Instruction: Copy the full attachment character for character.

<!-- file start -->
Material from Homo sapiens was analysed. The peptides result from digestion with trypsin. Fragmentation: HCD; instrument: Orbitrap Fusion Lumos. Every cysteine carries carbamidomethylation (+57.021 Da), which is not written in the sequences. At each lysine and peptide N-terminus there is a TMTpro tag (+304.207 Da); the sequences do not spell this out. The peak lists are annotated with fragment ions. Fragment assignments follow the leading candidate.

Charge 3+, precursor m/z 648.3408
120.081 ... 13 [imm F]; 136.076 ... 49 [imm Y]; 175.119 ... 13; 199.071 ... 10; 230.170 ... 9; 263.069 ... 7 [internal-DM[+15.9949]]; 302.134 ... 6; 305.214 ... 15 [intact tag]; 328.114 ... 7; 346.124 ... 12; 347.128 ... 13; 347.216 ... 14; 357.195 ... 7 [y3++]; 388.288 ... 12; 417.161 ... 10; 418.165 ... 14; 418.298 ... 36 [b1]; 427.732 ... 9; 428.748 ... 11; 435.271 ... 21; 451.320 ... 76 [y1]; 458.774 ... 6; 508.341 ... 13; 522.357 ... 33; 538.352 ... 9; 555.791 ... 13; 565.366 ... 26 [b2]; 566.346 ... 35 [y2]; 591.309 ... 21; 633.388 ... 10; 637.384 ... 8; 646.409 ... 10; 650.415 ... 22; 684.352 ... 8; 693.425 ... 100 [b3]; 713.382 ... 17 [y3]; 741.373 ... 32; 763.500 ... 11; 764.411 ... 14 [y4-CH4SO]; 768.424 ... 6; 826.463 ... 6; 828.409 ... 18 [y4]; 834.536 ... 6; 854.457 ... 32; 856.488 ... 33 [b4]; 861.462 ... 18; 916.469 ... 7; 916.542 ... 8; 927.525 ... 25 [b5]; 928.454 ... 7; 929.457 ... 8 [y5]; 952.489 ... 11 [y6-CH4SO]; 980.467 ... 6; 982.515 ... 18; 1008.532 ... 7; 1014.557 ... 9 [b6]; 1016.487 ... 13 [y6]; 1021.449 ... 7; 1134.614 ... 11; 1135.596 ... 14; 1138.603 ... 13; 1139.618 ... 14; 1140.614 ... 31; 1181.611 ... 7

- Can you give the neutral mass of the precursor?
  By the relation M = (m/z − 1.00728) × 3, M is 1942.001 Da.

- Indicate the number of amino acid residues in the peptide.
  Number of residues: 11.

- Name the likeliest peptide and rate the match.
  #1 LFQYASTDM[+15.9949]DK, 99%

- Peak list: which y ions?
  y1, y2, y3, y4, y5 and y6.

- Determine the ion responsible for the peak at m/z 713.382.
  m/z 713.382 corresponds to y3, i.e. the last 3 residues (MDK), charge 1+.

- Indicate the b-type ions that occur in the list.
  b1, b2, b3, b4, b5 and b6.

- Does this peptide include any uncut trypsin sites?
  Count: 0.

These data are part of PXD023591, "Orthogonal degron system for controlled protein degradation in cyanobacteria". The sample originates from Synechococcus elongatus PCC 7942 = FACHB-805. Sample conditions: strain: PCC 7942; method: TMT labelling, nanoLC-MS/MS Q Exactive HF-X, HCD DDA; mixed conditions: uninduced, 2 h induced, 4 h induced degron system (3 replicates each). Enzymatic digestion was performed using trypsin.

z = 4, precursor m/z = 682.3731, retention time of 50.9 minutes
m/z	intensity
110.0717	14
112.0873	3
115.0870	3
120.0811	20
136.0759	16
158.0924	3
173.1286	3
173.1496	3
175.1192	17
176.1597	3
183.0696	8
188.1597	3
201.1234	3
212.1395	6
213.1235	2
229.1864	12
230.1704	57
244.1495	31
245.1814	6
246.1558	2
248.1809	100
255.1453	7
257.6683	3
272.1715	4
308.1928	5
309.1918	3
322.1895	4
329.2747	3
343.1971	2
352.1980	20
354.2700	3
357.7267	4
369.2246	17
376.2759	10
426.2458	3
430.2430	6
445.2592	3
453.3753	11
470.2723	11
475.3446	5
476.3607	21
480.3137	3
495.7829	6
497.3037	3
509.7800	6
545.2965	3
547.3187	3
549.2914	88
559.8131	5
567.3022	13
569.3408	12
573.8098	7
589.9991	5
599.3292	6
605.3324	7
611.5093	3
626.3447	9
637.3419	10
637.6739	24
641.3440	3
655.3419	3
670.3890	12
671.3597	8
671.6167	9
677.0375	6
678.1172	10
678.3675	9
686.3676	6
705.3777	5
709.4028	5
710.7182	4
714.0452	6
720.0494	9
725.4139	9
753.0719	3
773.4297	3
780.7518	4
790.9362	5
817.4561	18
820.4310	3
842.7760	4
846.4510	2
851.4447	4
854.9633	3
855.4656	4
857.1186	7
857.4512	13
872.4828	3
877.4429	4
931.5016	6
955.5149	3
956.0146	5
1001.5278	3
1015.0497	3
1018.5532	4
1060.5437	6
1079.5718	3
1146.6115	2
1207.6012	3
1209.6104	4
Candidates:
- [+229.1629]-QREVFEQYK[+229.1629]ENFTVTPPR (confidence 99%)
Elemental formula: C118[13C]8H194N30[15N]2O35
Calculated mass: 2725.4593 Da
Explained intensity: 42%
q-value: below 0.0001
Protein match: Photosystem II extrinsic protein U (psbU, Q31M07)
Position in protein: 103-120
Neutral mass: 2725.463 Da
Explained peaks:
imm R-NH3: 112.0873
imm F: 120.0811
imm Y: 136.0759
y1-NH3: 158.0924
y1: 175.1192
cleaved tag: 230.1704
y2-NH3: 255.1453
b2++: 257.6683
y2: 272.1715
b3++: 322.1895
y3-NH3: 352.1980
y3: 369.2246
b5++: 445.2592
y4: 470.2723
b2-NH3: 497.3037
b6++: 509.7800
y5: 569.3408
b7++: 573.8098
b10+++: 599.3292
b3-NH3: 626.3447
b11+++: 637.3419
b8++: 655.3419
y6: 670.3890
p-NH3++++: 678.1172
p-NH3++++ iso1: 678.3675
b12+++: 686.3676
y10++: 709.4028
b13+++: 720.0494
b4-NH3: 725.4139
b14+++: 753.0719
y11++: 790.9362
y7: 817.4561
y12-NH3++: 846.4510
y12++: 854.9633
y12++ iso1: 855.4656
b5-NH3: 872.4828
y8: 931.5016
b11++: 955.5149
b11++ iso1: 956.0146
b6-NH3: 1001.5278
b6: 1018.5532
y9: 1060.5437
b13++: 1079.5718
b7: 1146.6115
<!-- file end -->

Material from Homo sapiens was analysed. The peptides result from digestion with trypsin. Fragmentation: HCD; instrument: Orbitrap Fusion Lumos. Every cysteine carries carbamidomethylation (+57.021 Da), which is not written in the sequences. At each lysine and peptide N-terminus there is a TMTpro tag (+304.207 Da); the sequences do not spell this out. The peak lists are annotated with fragment ions. Fragment assignments follow the leading candidate.

Charge 3+, precursor m/z 648.3408
120.081 ... 13 [imm F]; 136.076 ... 49 [imm Y]; 175.119 ... 13; 199.071 ... 10; 230.170 ... 9; 263.069 ... 7 [internal-DM[+15.9949]]; 302.134 ... 6; 305.214 ... 15 [intact tag]; 328.114 ... 7; 346.124 ... 12; 347.128 ... 13; 347.216 ... 14; 357.195 ... 7 [y3++]; 388.288 ... 12; 417.161 ... 10; 418.165 ... 14; 418.298 ... 36 [b1]; 427.732 ... 9; 428.748 ... 11; 435.271 ... 21; 451.320 ... 76 [y1]; 458.774 ... 6; 508.341 ... 13; 522.357 ... 33; 538.352 ... 9; 555.791 ... 13; 565.366 ... 26 [b2]; 566.346 ... 35 [y2]; 591.309 ... 21; 633.388 ... 10; 637.384 ... 8; 646.409 ... 10; 650.415 ... 22; 684.352 ... 8; 693.425 ... 100 [b3]; 713.382 ... 17 [y3]; 741.373 ... 32; 763.500 ... 11; 764.411 ... 14 [y4-CH4SO]; 768.424 ... 6; 826.463 ... 6; 828.409 ... 18 [y4]; 834.536 ... 6; 854.457 ... 32; 856.488 ... 33 [b4]; 861.462 ... 18; 916.469 ... 7; 916.542 ... 8; 927.525 ... 25 [b5]; 928.454 ... 7; 929.457 ... 8 [y5]; 952.489 ... 11 [y6-CH4SO]; 980.467 ... 6; 982.515 ... 18; 1008.532 ... 7; 1014.557 ... 9 [b6]; 1016.487 ... 13 [y6]; 1021.449 ... 7; 1134.614 ... 11; 1135.596 ... 14; 1138.603 ... 13; 1139.618 ... 14; 1140.614 ... 31; 1181.611 ... 7

- Can you give the neutral mass of the precursor?
  By the relation M = (m/z − 1.00728) × 3, M is 1942.001 Da.

- Indicate the number of amino acid residues in the peptide.
  Number of residues: 11.

- Name the likeliest peptide and rate the match.
  #1 LFQYASTDM[+15.9949]DK, 99%

- Peak list: which y ions?
  y1, y2, y3, y4, y5 and y6.

- Determine the ion responsible for the peak at m/z 713.382.
  m/z 713.382 corresponds to y3, i.e. the last 3 residues (MDK), charge 1+.

- Indicate the b-type ions that occur in the list.
  b1, b2, b3, b4, b5 and b6.

- Does this peptide include any uncut trypsin sites?
  Count: 0.

These data are part of PXD023591, "Orthogonal degron system for controlled protein degradation in cyanobacteria". The sample originates from Synechococcus elongatus PCC 7942 = FACHB-805. Sample conditions: strain: PCC 7942; method: TMT labelling, nanoLC-MS/MS Q Exactive HF-X, HCD DDA; mixed conditions: uninduced, 2 h induced, 4 h induced degron system (3 replicates each). Enzymatic digestion was performed using trypsin.

z = 4, precursor m/z = 682.3731, retention time of 50.9 minutes
m/z	intensity
110.0717	14
112.0873	3
115.0870	3
120.0811	20
136.0759	16
158.0924	3
173.1286	3
173.1496	3
175.1192	17
176.1597	3
183.0696	8
188.1597	3
201.1234	3
212.1395	6
213.1235	2
229.1864	12
230.1704	57
244.1495	31
245.1814	6
246.1558	2
248.1809	100
255.1453	7
257.6683	3
272.1715	4
308.1928	5
309.1918	3
322.1895	4
329.2747	3
343.1971	2
352.1980	20
354.2700	3
357.7267	4
369.2246	17
376.2759	10
426.2458	3
430.2430	6
445.2592	3
453.3753	11
470.2723	11
475.3446	5
476.3607	21
480.3137	3
495.7829	6
497.3037	3
509.7800	6
545.2965	3
547.3187	3
549.2914	88
559.8131	5
567.3022	13
569.3408	12
573.8098	7
589.9991	5
599.3292	6
605.3324	7
611.5093	3
626.3447	9
637.3419	10
637.6739	24
641.3440	3
655.3419	3
670.3890	12
671.3597	8
671.6167	9
677.0375	6
678.1172	10
678.3675	9
686.3676	6
705.3777	5
709.4028	5
710.7182	4
714.0452	6
720.0494	9
725.4139	9
753.0719	3
773.4297	3
780.7518	4
790.9362	5
817.4561	18
820.4310	3
842.7760	4
846.4510	2
851.4447	4
854.9633	3
855.4656	4
857.1186	7
857.4512	13
872.4828	3
877.4429	4
931.5016	6
955.5149	3
956.0146	5
1001.5278	3
1015.0497	3
1018.5532	4
1060.5437	6
1079.5718	3
1146.6115	2
1207.6012	3
1209.6104	4
Candidates:
- [+229.1629]-QREVFEQYK[+229.1629]ENFTVTPPR (confidence 99%)
Elemental formula: C118[13C]8H194N30[15N]2O35
Calculated mass: 2725.4593 Da
Explained intensity: 42%
q-value: below 0.0001
Protein match: Photosystem II extrinsic protein U (psbU, Q31M07)
Position in protein: 103-120
Neutral mass: 2725.463 Da
Explained peaks:
imm R-NH3: 112.0873
imm F: 120.0811
imm Y: 136.0759
y1-NH3: 158.0924
y1: 175.1192
cleaved tag: 230.1704
y2-NH3: 255.1453
b2++: 257.6683
y2: 272.1715
b3++: 322.1895
y3-NH3: 352.1980
y3: 369.2246
b5++: 445.2592
y4: 470.2723
b2-NH3: 497.3037
b6++: 509.7800
y5: 569.3408
b7++: 573.8098
b10+++: 599.3292
b3-NH3: 626.3447
b11+++: 637.3419
b8++: 655.3419
y6: 670.3890
p-NH3++++: 678.1172
p-NH3++++ iso1: 678.3675
b12+++: 686.3676
y10++: 709.4028
b13+++: 720.0494
b4-NH3: 725.4139
b14+++: 753.0719
y11++: 790.9362
y7: 817.4561
y12-NH3++: 846.4510
y12++: 854.9633
y12++ iso1: 855.4656
b5-NH3: 872.4828
y8: 931.5016
b11++: 955.5149
b11++ iso1: 956.0146
b6-NH3: 1001.5278
b6: 1018.5532
y9: 1060.5437
b13++: 1079.5718
b7: 1146.6115